Whether you’re adding a new set of classrooms to your campus or opening up a store in a new location, growing and expanding your business is always an exciting opportunity and a positive sign for the future.
In order for the expansion to be a success, however, you need to set up your new space or office with the wireless IT infrastructure required to support it. To help you along the way, we’ve provided this quick checklist to verify that you’re on the right track.
Add public Wi-Fi
If your new location will be used by transient visitors such as customers or students, they’ll almost certainly want to have Internet access. For example, it’s hard to find a café these days that doesn’t offer free Wi-Fi to their customers — it’s simply smart business.
Letting outside users into your private corporate network exposes you to security risks, so you’ll want to create a guest account or set up a wireless hotspot. It’s a good idea to require users to accept terms and conditions before giving them access and to set time limits on how long they can use the Internet.
Install private Internet
In addition to public Wi-Fi, your employees will also need fast and reliable Internet access. If you want to keep using the same Internet service provider, make sure they offer service in your new location.
On the other hand, if you’re considering switching providers or if availability is very important to your business, you should verify that there are at least two ISPs that service your area. Having multiple ISPs can save your skin if one of them decides to pack up and set up shop elsewhere.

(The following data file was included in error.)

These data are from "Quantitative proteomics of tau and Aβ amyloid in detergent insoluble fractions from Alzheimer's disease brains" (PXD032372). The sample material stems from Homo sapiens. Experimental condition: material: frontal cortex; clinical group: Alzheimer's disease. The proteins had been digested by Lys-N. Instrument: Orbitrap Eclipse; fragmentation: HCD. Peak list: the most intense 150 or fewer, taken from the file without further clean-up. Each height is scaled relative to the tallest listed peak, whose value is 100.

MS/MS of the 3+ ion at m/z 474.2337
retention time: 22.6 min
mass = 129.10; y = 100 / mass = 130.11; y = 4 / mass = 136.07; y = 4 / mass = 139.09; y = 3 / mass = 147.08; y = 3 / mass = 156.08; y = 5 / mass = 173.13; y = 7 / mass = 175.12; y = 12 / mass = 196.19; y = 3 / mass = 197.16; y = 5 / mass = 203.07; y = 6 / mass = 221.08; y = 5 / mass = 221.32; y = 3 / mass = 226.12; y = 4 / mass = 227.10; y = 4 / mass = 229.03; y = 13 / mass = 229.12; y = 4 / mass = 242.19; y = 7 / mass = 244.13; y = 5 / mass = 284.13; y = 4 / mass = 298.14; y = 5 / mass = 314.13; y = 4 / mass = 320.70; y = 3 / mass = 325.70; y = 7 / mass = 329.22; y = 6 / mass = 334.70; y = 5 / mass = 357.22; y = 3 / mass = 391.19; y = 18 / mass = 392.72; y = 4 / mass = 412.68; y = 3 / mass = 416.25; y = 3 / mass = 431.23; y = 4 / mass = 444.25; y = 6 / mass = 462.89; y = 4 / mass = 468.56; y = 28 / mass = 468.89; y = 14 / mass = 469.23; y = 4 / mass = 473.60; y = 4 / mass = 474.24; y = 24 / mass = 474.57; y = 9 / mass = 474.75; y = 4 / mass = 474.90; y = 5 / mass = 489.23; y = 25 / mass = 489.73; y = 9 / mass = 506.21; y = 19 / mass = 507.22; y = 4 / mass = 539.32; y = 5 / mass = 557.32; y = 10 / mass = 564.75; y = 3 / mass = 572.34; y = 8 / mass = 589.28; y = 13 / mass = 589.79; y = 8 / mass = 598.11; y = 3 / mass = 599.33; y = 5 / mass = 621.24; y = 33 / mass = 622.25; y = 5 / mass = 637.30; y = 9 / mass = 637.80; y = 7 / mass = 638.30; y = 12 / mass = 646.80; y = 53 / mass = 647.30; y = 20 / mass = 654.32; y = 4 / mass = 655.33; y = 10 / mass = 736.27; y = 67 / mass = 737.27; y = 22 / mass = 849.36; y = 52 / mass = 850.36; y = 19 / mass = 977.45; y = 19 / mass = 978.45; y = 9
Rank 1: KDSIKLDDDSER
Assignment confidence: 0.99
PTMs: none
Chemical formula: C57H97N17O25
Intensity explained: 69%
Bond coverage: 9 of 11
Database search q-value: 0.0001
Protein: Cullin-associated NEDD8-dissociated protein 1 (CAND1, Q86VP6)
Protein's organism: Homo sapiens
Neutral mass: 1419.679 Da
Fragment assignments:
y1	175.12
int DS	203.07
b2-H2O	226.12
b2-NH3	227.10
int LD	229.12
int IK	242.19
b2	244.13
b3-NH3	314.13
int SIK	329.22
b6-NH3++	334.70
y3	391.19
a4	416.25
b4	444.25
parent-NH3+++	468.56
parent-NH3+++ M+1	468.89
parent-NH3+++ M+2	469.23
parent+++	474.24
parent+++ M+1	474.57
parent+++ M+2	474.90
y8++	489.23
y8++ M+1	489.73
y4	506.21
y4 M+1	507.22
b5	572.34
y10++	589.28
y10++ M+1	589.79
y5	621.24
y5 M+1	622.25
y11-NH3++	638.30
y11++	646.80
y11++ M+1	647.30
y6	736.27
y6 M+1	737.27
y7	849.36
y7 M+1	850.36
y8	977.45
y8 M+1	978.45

Choose the right hardware
The biggest problem with expanding your wireless network into a new location is often poor, unreliable performance. To avoid these issues, make sure you have enough routers and access points to cover the entirety of your new location. The hardware you purchase should meet the latest 802.11ac standards.
In order to connect your router with the wide area network, you also need the right Ethernet cable. Category 5 (“Cat 5”) cables can theoretically support speeds of up to 100 Mbps, while Cat 5e can support speeds of up to 1 Gbps (and generally prove to be more reliable). Cat 6 and Cat 7 cables are even faster but are likely overkill for your business.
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Security should be a priority at your new location, especially if you have a BYOD (bring your own device) policy that allows employees to use their own laptops and smartphones at work. Data breaches can cost even small businesses upwards of $100,000.
Make sure the protections you’ve already put in place, such as firewalls and antivirus software, will also be in effect when you expand to the new location. Keep your router’s firmware updated to patch any security holes, and scan your network at regular intervals for vulnerabilities.
Related Content: Your company’s 5-part guide to mobile security
Expanding your business to new locations is an exciting event, but you need to make sure your wireless infrastructure can keep up – this checklist can help.
Thinking about purchasing new computers during your expansion? Be sure to check out our guide on 6 things to consider when buying a new work computer.